In December, it was reported that Nike struggled in the North American market amidst growing competition from brands such as adidas. As per Brand Finance, the German company’s value increased to $14.3 billion, with its expansion into athleisurewear being one of the driving factors. In the same year, Nike made a reported loss of nearly $1 billion dollars in its third fiscal quarter, due to “lower gross margins, higher selling, and administrative expenses.”
Despite fierce competition, Nike still came out on top with a reported worth of $28 billion. That meant it ranked above fellow sports brands Under Armour and PUMA, who were valued at around $3 billion each.
From the world of fashion, high street store H&M ranked Nike in second place. After a 1 percent decline from the last fiscal year, the Swedish retailer was valued at $19 billion. (Early this year, the company was rocked by a wave of scandals which included a controversial ad, subsequent riots, and the eventual closure of select stores.) Spanish competitor Zara and Japan’s Uniqlo both dropped in value, but still ranked in third and ninth place, respectively.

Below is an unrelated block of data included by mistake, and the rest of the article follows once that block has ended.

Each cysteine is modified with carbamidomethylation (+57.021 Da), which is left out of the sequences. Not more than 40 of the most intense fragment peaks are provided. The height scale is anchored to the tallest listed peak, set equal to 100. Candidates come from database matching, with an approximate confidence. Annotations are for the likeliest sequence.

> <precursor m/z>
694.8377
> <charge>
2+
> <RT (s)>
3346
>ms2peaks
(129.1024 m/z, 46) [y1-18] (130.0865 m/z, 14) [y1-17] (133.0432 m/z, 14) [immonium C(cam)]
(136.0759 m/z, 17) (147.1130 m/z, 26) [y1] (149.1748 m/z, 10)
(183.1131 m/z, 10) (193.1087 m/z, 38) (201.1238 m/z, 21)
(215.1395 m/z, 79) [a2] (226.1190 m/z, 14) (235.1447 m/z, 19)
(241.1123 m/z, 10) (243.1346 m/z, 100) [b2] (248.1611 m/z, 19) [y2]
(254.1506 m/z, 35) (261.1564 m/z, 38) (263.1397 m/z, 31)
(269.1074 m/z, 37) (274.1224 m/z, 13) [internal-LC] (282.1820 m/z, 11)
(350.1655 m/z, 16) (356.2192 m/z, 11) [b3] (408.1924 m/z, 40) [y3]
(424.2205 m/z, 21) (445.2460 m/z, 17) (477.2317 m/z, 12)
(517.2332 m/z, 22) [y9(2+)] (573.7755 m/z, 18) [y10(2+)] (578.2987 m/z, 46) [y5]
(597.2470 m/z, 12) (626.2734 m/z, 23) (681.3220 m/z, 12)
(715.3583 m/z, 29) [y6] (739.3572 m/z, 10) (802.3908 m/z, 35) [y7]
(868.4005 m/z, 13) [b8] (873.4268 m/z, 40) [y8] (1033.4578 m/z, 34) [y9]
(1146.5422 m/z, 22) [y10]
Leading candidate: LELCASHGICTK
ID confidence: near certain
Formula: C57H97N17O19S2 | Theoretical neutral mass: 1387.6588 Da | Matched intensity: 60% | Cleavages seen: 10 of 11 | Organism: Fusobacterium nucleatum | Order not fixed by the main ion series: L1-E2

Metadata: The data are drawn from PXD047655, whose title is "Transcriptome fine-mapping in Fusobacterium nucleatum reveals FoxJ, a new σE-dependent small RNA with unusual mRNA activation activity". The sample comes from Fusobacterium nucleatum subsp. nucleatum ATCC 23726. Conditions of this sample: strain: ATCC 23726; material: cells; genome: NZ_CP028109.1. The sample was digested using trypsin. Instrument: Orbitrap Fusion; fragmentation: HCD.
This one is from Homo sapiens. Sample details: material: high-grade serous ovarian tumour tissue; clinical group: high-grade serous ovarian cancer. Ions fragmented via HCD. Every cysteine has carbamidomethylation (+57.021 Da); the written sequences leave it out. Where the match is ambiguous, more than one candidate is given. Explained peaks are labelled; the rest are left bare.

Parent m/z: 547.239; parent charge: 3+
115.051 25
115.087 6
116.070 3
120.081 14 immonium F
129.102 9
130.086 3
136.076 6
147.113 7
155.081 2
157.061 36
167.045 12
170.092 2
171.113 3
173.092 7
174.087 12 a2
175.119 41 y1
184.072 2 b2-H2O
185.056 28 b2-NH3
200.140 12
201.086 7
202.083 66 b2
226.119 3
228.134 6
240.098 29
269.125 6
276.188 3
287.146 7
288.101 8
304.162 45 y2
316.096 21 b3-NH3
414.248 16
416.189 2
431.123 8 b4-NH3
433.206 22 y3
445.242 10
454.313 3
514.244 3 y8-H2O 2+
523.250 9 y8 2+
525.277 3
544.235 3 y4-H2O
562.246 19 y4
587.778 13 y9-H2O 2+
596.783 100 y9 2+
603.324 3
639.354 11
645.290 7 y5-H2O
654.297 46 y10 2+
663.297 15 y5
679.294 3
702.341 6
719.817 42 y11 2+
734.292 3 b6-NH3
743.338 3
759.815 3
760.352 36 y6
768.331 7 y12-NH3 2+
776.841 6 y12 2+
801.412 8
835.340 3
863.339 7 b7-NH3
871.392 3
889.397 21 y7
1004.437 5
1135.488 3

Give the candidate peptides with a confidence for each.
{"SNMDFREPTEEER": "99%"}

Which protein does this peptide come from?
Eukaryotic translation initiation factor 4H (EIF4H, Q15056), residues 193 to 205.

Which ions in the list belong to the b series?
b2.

The Equality initiative will live on the Nike Equality webpage and also on social media and on billboards and posters in cities around the US and Canada, with imagery that features portraits of athletes and cultural icons. In addition, Nike will enable people to create their own Equality avatar or social media filters to express their support.
Equality t-shirts and shoes from Nike’s annual Black History Month collection, which has historically supported organizations serving youth and their communities, will be available for purchase through Nike.com and through select retailers.